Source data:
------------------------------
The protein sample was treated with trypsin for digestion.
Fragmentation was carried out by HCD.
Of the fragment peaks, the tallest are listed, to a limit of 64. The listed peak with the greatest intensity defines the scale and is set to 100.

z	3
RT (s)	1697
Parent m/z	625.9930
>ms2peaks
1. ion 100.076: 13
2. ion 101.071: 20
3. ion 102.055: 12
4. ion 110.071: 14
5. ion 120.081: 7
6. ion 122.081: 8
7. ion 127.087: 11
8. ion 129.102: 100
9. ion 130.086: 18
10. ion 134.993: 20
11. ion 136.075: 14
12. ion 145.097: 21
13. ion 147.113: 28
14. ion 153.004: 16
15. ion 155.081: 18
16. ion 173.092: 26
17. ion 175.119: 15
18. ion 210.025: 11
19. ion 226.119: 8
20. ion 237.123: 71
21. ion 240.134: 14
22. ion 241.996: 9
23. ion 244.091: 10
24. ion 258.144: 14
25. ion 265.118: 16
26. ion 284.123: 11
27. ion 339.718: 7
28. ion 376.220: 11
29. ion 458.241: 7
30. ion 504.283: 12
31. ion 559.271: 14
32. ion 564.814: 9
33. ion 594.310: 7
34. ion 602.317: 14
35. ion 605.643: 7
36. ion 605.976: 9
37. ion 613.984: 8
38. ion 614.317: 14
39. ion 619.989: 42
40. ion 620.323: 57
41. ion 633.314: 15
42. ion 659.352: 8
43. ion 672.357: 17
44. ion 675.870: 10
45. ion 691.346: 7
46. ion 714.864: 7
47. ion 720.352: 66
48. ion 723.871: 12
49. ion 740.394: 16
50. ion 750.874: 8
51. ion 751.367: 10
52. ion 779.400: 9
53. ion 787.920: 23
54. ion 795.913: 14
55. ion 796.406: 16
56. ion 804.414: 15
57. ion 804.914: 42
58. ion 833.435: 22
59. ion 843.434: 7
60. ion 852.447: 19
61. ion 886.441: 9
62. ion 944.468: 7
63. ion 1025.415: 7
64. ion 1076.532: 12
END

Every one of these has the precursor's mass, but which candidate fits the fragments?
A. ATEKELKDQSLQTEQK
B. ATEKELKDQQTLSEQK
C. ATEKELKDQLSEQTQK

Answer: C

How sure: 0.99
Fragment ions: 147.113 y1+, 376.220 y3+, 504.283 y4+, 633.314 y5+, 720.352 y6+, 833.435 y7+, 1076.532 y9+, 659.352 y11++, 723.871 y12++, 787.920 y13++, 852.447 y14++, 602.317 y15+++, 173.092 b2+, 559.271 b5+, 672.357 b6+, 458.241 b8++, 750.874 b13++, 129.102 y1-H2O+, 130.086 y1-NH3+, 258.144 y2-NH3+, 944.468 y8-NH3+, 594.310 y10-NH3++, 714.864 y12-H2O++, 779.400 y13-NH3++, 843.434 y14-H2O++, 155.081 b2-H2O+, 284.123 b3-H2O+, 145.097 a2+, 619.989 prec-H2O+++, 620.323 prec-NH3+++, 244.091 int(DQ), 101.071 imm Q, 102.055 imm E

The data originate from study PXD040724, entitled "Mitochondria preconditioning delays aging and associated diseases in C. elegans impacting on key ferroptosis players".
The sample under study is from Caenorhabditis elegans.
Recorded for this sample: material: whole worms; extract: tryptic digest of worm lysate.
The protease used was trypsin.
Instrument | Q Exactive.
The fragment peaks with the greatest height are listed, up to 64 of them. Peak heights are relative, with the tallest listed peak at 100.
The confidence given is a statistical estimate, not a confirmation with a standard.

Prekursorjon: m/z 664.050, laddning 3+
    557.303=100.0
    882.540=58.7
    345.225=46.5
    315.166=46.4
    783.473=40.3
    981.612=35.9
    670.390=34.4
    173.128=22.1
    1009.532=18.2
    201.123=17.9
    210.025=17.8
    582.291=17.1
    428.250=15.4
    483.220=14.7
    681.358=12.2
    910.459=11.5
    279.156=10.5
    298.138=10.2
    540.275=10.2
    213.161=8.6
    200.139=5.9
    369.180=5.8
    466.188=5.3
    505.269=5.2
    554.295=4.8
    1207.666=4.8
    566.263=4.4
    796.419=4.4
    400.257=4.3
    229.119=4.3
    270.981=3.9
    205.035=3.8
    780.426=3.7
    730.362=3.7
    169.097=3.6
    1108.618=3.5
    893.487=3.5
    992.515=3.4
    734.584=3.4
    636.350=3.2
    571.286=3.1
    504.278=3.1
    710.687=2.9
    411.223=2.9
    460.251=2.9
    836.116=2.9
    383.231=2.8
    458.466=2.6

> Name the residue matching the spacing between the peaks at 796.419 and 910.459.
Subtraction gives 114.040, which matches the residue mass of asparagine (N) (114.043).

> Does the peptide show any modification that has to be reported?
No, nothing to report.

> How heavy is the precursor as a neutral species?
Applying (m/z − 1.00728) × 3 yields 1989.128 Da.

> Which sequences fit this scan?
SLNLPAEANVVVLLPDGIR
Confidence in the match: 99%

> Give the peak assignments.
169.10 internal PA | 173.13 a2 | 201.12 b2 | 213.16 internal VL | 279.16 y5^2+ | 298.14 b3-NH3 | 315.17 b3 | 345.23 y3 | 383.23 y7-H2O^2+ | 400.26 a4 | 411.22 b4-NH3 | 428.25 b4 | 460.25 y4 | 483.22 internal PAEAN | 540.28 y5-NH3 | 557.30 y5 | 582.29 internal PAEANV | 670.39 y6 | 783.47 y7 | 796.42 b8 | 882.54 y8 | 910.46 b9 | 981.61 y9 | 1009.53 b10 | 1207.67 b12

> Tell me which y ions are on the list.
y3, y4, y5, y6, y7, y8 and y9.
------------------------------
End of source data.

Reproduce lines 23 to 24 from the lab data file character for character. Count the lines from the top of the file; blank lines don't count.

16. ion 173.092: 26
17. ion 175.119: 15